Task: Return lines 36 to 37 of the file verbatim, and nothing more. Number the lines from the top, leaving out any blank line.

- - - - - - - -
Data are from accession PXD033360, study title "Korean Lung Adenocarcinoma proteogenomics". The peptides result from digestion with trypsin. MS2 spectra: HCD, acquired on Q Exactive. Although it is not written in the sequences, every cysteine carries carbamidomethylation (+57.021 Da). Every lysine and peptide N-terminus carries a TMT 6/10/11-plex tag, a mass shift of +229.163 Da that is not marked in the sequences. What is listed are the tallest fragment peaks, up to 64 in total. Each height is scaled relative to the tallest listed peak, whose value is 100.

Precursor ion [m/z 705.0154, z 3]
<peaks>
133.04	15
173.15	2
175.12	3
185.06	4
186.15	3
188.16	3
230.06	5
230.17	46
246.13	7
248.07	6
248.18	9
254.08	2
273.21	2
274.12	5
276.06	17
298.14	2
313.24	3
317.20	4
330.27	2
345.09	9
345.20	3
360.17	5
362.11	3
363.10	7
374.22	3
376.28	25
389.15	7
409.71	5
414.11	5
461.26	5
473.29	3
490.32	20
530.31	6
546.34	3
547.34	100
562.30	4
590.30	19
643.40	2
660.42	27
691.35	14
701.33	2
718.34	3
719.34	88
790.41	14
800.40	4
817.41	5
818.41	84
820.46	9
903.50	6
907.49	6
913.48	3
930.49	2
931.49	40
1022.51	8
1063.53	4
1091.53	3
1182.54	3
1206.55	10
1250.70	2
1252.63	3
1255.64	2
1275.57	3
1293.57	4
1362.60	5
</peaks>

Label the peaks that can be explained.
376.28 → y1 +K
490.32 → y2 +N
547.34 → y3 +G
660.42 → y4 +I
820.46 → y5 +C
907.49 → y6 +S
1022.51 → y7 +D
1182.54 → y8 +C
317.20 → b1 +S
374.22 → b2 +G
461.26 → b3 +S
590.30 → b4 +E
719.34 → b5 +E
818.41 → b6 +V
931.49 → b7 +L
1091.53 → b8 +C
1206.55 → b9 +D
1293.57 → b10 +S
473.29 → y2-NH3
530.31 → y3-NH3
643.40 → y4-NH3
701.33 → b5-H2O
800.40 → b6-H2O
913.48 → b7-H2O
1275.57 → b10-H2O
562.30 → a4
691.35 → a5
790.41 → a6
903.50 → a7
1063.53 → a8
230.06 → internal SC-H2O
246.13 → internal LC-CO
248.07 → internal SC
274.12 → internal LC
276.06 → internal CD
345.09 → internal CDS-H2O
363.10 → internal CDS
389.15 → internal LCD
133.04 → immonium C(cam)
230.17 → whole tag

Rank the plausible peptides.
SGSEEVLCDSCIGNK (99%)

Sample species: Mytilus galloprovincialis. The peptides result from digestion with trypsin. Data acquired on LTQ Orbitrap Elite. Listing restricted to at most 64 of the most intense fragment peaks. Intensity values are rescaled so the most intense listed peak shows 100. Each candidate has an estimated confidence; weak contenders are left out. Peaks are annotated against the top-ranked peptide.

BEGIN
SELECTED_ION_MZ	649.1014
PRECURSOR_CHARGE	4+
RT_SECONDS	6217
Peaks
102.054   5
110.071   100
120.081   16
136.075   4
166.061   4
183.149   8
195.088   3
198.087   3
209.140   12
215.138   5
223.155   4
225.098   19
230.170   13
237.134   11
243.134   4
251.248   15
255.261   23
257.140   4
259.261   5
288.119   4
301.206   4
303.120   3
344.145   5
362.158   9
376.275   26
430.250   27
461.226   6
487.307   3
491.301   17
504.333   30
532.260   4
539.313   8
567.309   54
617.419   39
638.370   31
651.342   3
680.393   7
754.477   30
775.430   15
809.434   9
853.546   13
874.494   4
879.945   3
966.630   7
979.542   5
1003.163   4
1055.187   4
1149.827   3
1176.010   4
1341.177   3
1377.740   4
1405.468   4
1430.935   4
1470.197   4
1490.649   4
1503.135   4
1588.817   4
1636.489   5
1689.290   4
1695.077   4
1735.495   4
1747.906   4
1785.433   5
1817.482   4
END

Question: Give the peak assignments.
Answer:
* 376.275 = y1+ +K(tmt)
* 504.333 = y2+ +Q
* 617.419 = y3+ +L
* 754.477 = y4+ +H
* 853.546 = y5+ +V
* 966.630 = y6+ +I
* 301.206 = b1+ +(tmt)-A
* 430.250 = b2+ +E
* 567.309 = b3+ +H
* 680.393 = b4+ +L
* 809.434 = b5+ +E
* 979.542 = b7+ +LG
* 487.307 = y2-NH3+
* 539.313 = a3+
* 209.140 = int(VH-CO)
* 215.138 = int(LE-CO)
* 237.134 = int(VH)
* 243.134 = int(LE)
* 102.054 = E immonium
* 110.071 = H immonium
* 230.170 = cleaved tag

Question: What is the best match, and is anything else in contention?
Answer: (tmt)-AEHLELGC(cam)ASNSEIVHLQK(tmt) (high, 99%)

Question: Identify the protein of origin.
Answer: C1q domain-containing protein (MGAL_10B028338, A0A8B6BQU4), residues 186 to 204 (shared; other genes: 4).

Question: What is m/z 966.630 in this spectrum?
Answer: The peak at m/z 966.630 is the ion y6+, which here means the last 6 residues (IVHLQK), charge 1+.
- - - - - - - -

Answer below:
530.31	6
546.34	3